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How Common Winter Sicknesses Affect Your Oral Health

The days may be getting longer already, but flu and cold season is still at its peak. If you have been catching all the bugs going around, it’s worth taking some time to think about how being ill can affect the health of your teeth and gums.

Grant Park general dentist Dr. Abbey Lee wants to help stay in a state of good oral health, even when your body is fighting off illness. If you need a general dentist to care for your teeth and gums, call us at 404-328-7177 to make an appointment!

Being Sick Stinks

The worst thing about being sick isn’t necessarily the drippy nose, congestion, cough, or fevers—but the simple fact that you feel terrible. Depending on which virus you catch, you may feel so bad that you have no desire to eat, distract yourself with books or TV, or enjoy your temporary break from your responsibilities. When you feel that miserable, you definitely aren’t thinking about your oral health. But bacteria don’t take a sick day, so being sick shouldn’t mean you stop brushing and flossing your teeth.

If you are caring for a sick child who doesn’t feel like moving and can’t be motivated to follow his/her normal oral hygiene routine—bring oral hygiene to the patient, instead. With a bowl, washcloth, and a cup of water, you can create a “sink” for the child. This way, he or she can perform at least a cursory brushing, even while lying in bed or on a sofa. Go easy on the toothpaste, so as not to make the child feel worse (especially if he or she has been nauseous) and make sure a basic brushing gets accomplished. This may take a bit longer than usual, but is definitely worth doing.

It may be tempting to think that if your child isn’t eating or drinking very much, then brushing isn’t necessary, but this is not the case! Mouth bacteria are always present, and when you don’t eat as much, you also don’t produce as much saliva to neutralize the bacterial acids that cause tooth decay.

Medicines Can Dry You Out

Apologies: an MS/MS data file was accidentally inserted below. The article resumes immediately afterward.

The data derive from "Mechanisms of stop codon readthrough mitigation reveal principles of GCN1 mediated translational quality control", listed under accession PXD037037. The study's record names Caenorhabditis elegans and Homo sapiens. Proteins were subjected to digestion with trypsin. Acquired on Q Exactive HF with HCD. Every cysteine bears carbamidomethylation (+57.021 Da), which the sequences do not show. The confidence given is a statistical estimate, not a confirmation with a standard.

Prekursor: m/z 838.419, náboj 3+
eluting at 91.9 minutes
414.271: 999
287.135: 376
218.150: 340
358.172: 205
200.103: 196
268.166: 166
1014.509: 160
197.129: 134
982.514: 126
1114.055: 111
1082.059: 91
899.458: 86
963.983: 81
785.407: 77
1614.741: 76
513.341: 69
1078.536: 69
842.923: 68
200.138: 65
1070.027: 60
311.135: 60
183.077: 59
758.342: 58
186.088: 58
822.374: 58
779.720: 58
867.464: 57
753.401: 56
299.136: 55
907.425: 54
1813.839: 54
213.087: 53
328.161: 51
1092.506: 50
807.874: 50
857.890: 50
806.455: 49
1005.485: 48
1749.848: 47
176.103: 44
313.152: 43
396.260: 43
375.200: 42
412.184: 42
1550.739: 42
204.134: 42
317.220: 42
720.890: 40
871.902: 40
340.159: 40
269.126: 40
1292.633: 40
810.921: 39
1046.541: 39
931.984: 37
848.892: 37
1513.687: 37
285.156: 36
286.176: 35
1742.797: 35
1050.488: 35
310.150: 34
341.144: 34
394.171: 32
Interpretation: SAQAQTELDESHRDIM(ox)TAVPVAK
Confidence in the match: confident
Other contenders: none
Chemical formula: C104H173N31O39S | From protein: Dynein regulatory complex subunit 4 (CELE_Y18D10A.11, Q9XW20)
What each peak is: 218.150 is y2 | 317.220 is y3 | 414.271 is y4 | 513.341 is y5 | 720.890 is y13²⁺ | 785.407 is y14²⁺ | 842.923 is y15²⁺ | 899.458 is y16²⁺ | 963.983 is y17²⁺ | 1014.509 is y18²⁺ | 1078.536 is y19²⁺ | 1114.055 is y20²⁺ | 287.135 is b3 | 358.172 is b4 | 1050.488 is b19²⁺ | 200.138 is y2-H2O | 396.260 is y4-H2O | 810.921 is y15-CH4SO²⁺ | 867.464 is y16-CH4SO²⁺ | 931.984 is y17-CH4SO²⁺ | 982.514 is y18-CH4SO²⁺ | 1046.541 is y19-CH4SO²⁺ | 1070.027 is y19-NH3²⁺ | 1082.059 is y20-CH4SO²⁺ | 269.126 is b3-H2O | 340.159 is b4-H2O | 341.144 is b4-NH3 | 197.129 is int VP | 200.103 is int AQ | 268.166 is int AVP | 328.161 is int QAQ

Common cold and flu remedies often cause dry mouth as a side effect. As mentioned above, a dry mouth is a real threat to your tooth enamel because saliva is your body’s best natural defense against tooth decay. If you are taking medication to control your cold or flu symptoms, make it a point to stay very well hydrated, to encourage the production of saliva. Take small sips of water and unsweetened beverages throughout the day, and chew sugarless gum to stimulate the salivary glands. If you find yourself buying cough drops, look for the kind without sugar, as this will help keep your mouth feeling moist without contributing to a bacteria-friendly environment.

Stomach Flu and Your Teeth

If you or a family member catches a bug that affects the digestive system, you should be aware of how vomiting can harm the teeth. The presence of stomach acids in the mouth is incredibly damaging to your tooth enamel, and can lead to acid erosion and an increase in decay. This is why acid erosion is a very real problem for patients who suffer from chronic vomiting and acid reflux disease (GERD).

Do your best to resist the urge to brush your teeth immediately after vomiting, as this can rub the acids further into your enamel. Instead, rinse your mouth with water and have a drink of milk to neutralize the acid residue on your teeth. Milk and other dairy products are good at bringing pH levels back to the safe zone after vomiting. Wait at least 30 minutes, and then brush your teeth.

At Smiles 4 Grant Park, we are devoted to keeping your teeth healthy and strong, come what may. Visit Grant Park general dentist Abbey Lee every six months for preventive care. Call us at 404-328-7177 to make an appointment. 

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